Rosie’s parents, from south London, say their daughter was given a ‘death sentence’ with a deteriorating heart condition – but a doctor helped her make a miraculous recovery
Image: Gemma Nesbitt)
A family have praised the work of doctors after their 10-year-old daughter challenged the odds and went from “collapsing 100 times a day” to leading a normal, active life.
Rosie Nesbitt, 10, had a heart condition before she was born after it was identified on an ultrasound scan, MyLondon reports.
She was just 10 days old when she had open-heart surgery at Evelina London to repair problems with some of her heart’s major blood vessels, performed by Professor John Simpson.
After seven years of leading an active life, Rosie’s family moved to Valencia in Spain, for what they intended would be a permanent move.
But a year in, aged eight, it became apparent Rosie was rapidly deteriorating.
Mum Gemma, 42, told MyLondon: “She would just fall to the ground – because her saturation levels were dropping so low (the percentage of oxygen in her blood).
“She was collapsing about 100 times a day. It was like she was having a stroke. She would lose the ability to control her facial expression and her speech would be slurred.
“She would lose all ability to move her hands and arms. It would happen very quickly and then recover very quickly.
“She couldn’t walk up stairs. She couldn’t do any strenuous activity.
“Spanish doctors couldn’t get to the bottom of it. She was given a death sentence essentially.”
Rosie’s heart condition was so complex that “you can’t even find information on it even if you Google it”, her mum said.
Gemma and Darren, Rosie’s dad, only had conversational level Spanish, which made it harder to communicate with Spanish doctors, which contributed to their decision to move back to the UK.
Rosie’s parents had an appointment with Rosie’s doctor in Spain on a Friday and by the next Wednesday the family had packed their bags and moved back to the UK and back to their original doctor, Professor John Simpson, in a bid to save Rosie’s life.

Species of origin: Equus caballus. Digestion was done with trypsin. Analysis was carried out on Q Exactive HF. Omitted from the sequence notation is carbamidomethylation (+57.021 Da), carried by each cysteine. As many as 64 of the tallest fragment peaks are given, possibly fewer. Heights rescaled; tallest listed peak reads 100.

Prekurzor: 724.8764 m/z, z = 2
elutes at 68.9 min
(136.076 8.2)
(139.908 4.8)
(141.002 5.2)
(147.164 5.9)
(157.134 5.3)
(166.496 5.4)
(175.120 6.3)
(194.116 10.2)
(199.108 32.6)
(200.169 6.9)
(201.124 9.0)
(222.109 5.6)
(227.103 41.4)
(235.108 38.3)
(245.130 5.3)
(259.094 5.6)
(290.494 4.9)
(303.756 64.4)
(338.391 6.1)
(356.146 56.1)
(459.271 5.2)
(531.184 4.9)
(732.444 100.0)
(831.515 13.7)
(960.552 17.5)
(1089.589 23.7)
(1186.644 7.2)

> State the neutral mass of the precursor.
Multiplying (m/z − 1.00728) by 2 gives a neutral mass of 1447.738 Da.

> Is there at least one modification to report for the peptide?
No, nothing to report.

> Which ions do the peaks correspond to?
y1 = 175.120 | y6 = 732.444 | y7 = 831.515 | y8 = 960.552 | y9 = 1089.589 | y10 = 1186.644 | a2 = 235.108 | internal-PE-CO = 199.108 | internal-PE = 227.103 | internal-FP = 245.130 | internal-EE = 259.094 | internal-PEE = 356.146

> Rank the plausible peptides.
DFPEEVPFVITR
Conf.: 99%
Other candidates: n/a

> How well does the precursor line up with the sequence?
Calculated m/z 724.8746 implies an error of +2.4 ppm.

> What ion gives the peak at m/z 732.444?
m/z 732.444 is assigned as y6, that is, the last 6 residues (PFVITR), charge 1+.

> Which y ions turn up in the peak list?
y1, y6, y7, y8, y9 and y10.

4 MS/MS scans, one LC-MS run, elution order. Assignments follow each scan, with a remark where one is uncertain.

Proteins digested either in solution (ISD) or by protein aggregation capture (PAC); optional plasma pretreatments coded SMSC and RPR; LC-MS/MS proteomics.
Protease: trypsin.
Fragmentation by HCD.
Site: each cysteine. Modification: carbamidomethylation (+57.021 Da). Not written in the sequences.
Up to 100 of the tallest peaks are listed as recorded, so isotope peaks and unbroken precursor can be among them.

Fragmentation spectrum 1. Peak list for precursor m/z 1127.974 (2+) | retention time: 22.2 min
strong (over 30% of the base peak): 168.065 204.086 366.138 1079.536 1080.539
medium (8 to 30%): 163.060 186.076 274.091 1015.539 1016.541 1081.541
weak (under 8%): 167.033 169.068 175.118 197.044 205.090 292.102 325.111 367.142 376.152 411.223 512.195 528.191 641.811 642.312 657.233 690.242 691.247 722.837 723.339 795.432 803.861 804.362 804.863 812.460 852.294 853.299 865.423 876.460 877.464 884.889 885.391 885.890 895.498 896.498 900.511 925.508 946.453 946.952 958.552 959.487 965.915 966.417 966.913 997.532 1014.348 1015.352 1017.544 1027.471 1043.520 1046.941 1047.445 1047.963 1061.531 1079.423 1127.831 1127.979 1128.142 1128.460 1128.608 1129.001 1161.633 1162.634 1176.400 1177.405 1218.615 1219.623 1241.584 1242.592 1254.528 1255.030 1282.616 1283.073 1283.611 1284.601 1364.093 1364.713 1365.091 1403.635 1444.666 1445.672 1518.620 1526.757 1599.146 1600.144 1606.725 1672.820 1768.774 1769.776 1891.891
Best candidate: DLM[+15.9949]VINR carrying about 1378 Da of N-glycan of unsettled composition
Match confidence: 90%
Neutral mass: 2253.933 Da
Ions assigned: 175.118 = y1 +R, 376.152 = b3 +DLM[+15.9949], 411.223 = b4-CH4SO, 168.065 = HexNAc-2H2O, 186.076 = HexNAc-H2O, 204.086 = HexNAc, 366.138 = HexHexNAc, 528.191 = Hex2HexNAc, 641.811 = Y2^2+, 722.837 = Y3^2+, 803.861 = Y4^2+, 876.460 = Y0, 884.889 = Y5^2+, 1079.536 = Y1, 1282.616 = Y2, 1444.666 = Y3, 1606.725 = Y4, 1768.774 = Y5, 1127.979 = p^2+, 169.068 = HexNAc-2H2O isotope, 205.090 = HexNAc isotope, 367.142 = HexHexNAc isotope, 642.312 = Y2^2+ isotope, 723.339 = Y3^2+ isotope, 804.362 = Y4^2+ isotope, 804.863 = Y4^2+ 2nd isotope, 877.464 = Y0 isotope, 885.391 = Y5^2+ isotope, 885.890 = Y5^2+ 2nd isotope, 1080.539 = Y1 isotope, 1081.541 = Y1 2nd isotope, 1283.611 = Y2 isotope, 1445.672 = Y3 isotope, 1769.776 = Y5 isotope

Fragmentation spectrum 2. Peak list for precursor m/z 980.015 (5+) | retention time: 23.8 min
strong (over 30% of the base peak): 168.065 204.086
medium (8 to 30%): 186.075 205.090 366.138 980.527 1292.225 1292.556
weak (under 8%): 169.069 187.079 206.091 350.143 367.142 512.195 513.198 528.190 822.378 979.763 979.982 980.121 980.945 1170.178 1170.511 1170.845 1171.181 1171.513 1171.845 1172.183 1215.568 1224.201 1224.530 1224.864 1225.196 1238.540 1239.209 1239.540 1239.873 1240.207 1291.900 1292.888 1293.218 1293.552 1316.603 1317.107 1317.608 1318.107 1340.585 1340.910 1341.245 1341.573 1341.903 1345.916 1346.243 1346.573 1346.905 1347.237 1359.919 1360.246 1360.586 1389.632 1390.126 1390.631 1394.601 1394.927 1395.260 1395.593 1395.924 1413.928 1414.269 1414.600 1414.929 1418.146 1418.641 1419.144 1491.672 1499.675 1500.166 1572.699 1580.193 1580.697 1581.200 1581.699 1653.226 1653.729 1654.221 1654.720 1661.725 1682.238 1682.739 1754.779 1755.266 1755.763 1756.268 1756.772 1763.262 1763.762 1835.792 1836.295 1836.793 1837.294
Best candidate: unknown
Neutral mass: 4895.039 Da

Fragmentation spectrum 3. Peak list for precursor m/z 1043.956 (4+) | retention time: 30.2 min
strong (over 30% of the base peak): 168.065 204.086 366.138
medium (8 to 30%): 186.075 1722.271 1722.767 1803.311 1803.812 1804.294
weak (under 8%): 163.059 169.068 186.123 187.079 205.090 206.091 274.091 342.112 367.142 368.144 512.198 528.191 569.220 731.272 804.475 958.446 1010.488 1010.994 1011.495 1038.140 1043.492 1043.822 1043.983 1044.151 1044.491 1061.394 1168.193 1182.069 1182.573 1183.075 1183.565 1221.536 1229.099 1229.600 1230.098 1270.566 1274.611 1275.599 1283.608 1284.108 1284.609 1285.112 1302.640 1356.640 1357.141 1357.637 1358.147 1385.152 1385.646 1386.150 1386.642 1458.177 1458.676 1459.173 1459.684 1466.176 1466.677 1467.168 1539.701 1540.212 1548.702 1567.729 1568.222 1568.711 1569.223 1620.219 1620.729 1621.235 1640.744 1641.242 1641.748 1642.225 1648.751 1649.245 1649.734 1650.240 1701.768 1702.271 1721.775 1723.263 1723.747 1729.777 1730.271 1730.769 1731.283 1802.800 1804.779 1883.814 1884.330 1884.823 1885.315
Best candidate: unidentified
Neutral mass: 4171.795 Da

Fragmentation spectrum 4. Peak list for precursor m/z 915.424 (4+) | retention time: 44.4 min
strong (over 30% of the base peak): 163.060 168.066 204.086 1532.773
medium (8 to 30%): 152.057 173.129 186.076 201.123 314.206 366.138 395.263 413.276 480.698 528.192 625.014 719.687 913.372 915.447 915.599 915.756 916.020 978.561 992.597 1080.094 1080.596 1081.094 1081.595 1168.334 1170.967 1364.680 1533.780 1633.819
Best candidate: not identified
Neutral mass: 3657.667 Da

“When we got back to the UK, doctors at Evelina said her blood oxygen levels were so low they were surprised she was even awake,” Gemma added.
Finally, after months of tests, Rosie underwent hours-long heart-surgery in June 2020, at the height of the pandemic – and ended up making a dramatic recovery.
“She’s fantastic right now. Where when she was younger she couldn’t go to her friends’ trampoline parties without throwing up in the car, she is now part of the school running club.”
Gemma recalls with clarity a “stand-out” memory of watching her daughter: “Within six weeks of her surgery, I saw her running around Greenwich park with her sister and she wasn’t getting even a little bit out of breath. I said to my husband, ‘Do we need to be more careful?’ Before she couldn’t walk and now she is running around.It was really freaky, like I didn’t quite believe it.
“Doctor Simpson has been an integral part of our lives. He gave her surgery during the height of the pandemic and we are forever indebted.”
The family benefited from a new virtual reality technology for heart surgery offered by Evelina Hospital, part of guys and St. Thomas’ NHS Trust.
Thanks to funding from Evelina London Children’s Charity and British Heart Foundation (BHF), virtual reality technology can now bring together scans that are routinely used to plan heart surgery to create a three-dimensional, digital image of the heart.
This new technology could shorten operating times and reduce the need for multiple surgeries, leading to better outcomes and experiences for patients and their families.
Professor John Simpson, Rosie’s Doctor and lead researcher for the technology said: “Procedures to repair the heart’s anatomy can be complex, and surgeons don’t like surprises.
“Each patient’s condition has individual characteristics to their heart.
“Our technology will allow surgeons to plan and practice these procedures, and we’re currently applying for approval for it to be used in this way.
“We think that this technology could also be used outside of congenital heart disease surgeries, to plan any procedure which aims to repair a structural problem within the heart, such as valve surgery in an adult patient.”
Dad Darren added: “Anything that can give surgeons more information going into an operation, or that could shorten the time spent operating, would be a major help.
“This technology could bring real comfort and reassurance to families like ours. Rosie is already a big fan of virtual reality and she thinks it would be so cool to see her own heart!”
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George Holan is chief editor at Plainsmen Post and has articles published in many notable publications in the last decade.